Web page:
America's friends and foes unleashed fierce criticism on Wednesday ahead of President Donald Trump's announcement recognizing Jerusalem as Israel's capital.
While Israel welcomed the news, Palestinian officials declared the Mideast peace process "finished" and Turkey announced it would host a meeting of Islamic nations next week to give Muslim countries' leaders an opportunity to coordinate a response. The Arab League scheduled an emergency meeting on Saturday.
The harsh global reaction cast questions about the feasibility of a brewing U.S. peace plan that is expected to be presented by the White House in the near future.
The Palestinians seek east Jerusalem as the capital of a future independent state and fear that Trump's declaration essentially imposes on them a disastrous solution for one of the core issues in the Israeli-Palestinian conflict.
"There is no way that there can be talks with the Americans. The peace process is finished. They have already pre-empted the outcome," said Palestinian official Hanan Ashrawi. "They cannot take us for granted."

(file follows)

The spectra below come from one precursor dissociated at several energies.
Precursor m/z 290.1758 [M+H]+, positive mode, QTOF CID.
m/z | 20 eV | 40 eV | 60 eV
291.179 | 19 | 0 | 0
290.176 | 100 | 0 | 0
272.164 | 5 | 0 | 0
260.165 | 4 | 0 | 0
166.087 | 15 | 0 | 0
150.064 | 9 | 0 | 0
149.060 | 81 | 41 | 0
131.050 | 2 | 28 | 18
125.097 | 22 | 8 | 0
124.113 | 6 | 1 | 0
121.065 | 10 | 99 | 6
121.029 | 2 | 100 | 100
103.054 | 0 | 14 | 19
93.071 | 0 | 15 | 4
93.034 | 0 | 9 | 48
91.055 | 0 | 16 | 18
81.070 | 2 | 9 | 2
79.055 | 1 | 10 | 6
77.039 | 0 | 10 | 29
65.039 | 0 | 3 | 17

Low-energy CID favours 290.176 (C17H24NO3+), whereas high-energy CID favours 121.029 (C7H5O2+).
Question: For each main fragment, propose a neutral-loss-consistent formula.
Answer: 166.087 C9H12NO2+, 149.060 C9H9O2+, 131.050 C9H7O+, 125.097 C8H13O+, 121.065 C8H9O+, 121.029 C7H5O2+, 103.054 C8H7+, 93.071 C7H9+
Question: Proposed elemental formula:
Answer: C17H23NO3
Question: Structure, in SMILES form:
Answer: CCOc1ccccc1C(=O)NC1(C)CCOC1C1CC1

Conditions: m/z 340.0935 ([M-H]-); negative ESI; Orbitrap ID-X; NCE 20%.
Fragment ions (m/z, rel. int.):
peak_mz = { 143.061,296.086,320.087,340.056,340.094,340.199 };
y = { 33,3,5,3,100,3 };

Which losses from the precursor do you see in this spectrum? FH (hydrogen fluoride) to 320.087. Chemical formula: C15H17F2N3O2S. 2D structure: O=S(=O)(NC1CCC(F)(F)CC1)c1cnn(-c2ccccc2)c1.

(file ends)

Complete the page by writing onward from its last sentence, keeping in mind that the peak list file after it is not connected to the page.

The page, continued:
The U.S. decision "destroys the peace process," added Palestinian Prime Minister Rami Hamdallah. Top Palestinian officials were meeting Wednesday to plot their course forward.
U.S. officials said late Tuesday that Trump will recognize Jerusalem as Israel's capital, despite intense Arab, Muslim and European opposition to a move that would upend decades of U.S. policy and risk potentially violent protests. Trump was expected to unveil his plan in a speech later Wednesday.
Israel's prime minister, Benjamin Netanyahu, said on Facebook that "Our historical national identity is receiving important expressions everyday." He said he would comment further later in the day.ng to the officials, who said Trump has been receptive to some of their concerns.
Trump has spoken of his desire to broker a "deal of the century" that would end Israeli-Palestinian conflict.